The New York Rangers have three Americans set to play for Team USA in the 2014 Winter Olympics in Sochi, Russia.
Because of that, it's a good time to look back and rank the five best American players to ever play for the Rangers.
We'll look at their career with the Rangers, as well as their importance to the development of U.S. hockey.
Who are the best Americans to lace up the skates for the Rangers in their illustrious history?
Read on to find out.
If Tony Amonte played longer with the Rangers, he would be in the Top Five.
However, he was traded away after 234 games, in which he scored 84 goals.
That trade did work out quite well for the Rangers. In return for Amonte, the Rangers received Stephane Matteau and Brian Noonan.
After the Rangers, Amonte went on to score 332 goals with four teams. He also represented the U.S. nationally five times as a pro, winning a silver medal at the 2002 Olympics.
He's one of the best American forwards of all time and would be higher on this list if he played more games with the Rangers.
Chris Drury had a decorated career, both in the NHL and internationally, and established himself as one of the best Americans to ever play.
He scored 255 goals and 360 assists in his career, while quickly developing a reputation as one of the most clutch players to ever play the game.
With the Rangers, Drury scored 62 goals, although he was clearly deteriorating physically in the last few years.
He was still an exemplary captain for the Rangers, a fine penalty-killer and defensive pivot and a terrific ambassador for U.S. Hockey.
He was certainly in the twilight of his career with the Rangers, but he was still effective enough to be on this list.
Yes, he's just 24-years-old, with only 228 games played in a Ranger uniform.
But based on that admittedly small sample size, Ryan McDonagh has established himself as not only the best defenseman on the roster right now, but one of the best Americans to play on the Rangers in some time.
McDonagh averages nearly 25 minutes a game and will likely average that, or even more, in Sochi.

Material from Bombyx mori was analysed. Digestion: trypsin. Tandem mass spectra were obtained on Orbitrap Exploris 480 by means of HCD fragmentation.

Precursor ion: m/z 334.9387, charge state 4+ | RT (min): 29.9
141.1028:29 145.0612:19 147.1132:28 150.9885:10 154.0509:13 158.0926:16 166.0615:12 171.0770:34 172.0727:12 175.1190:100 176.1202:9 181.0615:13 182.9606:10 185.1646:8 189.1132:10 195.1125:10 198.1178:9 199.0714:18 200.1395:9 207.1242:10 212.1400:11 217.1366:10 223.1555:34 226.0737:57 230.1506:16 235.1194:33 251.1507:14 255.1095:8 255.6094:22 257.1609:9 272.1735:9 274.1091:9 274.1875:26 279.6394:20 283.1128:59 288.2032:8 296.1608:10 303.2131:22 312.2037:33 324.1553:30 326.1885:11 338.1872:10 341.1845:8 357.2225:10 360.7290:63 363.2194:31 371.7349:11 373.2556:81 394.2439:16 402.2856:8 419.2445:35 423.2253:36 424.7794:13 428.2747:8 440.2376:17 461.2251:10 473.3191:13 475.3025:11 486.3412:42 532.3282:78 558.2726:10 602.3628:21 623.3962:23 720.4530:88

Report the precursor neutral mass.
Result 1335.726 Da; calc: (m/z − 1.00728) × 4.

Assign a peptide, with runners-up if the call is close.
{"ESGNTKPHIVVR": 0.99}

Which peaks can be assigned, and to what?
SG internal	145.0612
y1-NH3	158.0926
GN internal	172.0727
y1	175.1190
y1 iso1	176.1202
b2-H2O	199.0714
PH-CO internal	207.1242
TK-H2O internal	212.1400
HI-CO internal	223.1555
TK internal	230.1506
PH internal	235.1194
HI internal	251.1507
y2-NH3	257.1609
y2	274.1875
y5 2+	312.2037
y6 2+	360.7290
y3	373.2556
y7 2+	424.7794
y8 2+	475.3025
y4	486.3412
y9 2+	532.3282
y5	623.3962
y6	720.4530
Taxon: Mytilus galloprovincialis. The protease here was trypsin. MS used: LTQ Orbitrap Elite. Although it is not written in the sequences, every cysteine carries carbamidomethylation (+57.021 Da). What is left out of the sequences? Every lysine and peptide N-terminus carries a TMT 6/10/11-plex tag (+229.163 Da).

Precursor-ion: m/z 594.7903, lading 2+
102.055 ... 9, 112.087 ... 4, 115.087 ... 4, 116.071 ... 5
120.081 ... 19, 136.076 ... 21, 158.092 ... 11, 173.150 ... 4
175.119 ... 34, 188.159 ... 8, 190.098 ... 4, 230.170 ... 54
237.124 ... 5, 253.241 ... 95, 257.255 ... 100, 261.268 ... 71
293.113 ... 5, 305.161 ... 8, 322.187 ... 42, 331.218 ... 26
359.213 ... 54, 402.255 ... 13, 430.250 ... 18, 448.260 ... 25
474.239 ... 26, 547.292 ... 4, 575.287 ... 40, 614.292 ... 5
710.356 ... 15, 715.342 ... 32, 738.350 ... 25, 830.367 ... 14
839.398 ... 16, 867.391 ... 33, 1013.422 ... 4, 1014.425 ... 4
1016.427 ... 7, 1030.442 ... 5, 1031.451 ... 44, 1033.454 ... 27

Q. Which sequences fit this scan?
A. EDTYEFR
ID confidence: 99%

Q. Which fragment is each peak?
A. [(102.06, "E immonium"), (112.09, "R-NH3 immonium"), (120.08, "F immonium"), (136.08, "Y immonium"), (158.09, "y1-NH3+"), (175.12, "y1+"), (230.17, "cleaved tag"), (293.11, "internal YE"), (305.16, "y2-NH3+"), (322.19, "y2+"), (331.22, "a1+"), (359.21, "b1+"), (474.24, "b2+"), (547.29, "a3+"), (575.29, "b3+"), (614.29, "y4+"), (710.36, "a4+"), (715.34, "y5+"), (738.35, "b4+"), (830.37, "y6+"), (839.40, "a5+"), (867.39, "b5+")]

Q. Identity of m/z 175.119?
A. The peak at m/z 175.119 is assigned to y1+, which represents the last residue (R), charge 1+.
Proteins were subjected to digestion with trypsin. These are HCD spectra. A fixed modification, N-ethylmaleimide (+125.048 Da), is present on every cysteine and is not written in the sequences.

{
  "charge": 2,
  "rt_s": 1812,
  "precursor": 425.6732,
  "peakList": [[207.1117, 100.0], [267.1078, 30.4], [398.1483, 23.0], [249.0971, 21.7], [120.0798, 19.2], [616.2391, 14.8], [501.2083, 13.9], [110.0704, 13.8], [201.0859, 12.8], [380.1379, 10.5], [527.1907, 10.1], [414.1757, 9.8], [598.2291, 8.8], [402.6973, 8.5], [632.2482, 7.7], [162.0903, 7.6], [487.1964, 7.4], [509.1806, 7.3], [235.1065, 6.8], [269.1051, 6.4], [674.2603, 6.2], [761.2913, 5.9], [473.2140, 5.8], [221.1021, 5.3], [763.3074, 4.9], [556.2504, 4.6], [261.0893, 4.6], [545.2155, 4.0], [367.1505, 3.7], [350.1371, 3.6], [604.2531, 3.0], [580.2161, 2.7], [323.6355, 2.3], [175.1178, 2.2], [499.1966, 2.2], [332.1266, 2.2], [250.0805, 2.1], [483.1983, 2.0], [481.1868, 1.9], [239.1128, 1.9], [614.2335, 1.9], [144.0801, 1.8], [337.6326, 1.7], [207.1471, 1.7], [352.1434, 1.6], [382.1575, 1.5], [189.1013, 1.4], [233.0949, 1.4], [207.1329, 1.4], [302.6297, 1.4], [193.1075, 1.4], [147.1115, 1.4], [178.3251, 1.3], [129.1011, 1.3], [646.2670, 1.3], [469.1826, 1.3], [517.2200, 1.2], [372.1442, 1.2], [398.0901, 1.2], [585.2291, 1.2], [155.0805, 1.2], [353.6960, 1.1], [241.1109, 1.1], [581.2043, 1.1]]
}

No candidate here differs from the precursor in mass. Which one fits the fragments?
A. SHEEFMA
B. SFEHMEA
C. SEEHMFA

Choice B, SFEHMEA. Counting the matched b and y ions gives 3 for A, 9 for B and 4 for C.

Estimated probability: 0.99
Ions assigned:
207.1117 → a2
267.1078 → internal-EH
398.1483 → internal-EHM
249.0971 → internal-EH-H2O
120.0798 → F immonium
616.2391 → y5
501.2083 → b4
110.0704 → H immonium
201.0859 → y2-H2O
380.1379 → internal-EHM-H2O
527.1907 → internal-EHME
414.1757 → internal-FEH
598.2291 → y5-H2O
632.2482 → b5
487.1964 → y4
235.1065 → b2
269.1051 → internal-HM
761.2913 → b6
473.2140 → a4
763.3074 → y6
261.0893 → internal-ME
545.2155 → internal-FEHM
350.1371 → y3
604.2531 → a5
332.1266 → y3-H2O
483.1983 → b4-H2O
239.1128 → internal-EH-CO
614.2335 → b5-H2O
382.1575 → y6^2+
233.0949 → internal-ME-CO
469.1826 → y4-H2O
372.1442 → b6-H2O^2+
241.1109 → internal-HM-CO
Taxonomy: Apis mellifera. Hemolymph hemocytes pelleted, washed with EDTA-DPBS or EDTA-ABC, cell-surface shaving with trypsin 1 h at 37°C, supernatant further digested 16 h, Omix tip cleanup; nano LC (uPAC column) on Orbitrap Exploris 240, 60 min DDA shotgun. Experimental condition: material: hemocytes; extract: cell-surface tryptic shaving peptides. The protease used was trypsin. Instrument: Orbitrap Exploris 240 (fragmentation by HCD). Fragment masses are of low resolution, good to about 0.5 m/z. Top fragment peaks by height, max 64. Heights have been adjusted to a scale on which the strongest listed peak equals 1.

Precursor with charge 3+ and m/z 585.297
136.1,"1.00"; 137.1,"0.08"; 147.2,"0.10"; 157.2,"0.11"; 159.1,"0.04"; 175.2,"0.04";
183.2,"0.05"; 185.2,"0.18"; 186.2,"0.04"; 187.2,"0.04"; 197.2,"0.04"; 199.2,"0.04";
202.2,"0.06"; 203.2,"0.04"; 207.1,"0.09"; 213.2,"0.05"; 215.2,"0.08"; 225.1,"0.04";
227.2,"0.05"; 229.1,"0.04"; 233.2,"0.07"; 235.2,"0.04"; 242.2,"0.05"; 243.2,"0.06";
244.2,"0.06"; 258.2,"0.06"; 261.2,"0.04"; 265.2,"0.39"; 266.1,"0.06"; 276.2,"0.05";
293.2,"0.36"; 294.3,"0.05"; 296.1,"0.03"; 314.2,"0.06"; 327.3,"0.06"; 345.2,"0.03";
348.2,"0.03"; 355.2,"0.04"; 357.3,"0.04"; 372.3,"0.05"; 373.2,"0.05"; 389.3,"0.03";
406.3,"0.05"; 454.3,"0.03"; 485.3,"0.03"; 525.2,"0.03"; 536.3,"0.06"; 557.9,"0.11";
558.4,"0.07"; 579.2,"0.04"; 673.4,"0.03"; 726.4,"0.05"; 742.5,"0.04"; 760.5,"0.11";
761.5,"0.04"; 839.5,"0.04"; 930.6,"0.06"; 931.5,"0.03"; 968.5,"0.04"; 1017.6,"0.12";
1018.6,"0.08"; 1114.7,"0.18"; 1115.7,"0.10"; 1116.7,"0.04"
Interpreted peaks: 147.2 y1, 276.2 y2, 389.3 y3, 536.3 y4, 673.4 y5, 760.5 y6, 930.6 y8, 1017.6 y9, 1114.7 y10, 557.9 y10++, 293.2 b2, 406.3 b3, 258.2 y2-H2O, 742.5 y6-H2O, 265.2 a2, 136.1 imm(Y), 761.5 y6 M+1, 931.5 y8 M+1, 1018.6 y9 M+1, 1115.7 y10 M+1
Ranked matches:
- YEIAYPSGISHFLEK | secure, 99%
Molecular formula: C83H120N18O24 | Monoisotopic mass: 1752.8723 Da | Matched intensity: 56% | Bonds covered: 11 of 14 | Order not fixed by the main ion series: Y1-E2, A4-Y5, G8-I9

He's an incredible skater who plays with nearly perfect positioning.
Yes, it's early in his career. But given what we've seen, it's safe to say that McDonagh is going to be a Norris Trophy candidate for a number years. He's already established himself as one of the best young defenseman in the league, and the Sochi Games will be his coming out party.
The future is bright for McDonagh, and the Rangers are lucky that they have him.
Ryan Callahan will represent the Americans for the second time when the games begin in Sochi.
Not only is he one of the best American players in the game, but Callahan has created an identity as a selfless, fearless leader who will do anything to win.
In his Rangers career, Callahan has scored 132 goals and added 121 assists.
He's the ultimate penalty-killer, incredible at blocking shots, sometimes to his own detriment.
But his energy is relentless, his determination is unmatched, and his skill is tremendous.
It remains to be seen whether Callahan will be a Ranger next season. Regardless of where he's playing, though, there is no doubt that Callahan's tenure with the Rangers has been a remarkable one, and he has clearly established himself as one of the top Americans in the game right now.
Mike Richter is one of the best goalies in American history.
The Pennsylvania native recorded 301 wins, with a 2.89 goals-against average and a .904 save percentage. He is the team leader in career wins.
He, of course, was remarkable on the Rangers' run to the Stanley Cup in 1994, posting 16 wins, a 2.07 GAA and a .921 save percentage.
Richter was fiercely competitive, making the biggest saves at the biggest moments.
If you needed a goalie to win a big game, you would likely choose Richter.
He's enshrined in the U.S. Hockey Hall of Fame and won a gold medal at the 1996 World Cup of Hockey and a silver medal at the 2002 Olympics.
Brian Leetch is not only the best American to ever play on the Rangers—he's one of the best Americans, period.
In his illustrious career, Leetch scored 247 goals and added 781 assists. He's second in team history in games played, ninth in goals scored, first in assists and second in points.
Leetch is in the Hockey Hall of Fame. He won the Calder Trophy in 1989, the Conn Smythe in 1994, and he's a two-time Norris Trophy winner.
He was the prototypical offensive defenseman, an absolute genius on the rush. If he played forward, he would be pretty darn good at it.
Leetch is one of the best American players in hockey history and a Rangers legend.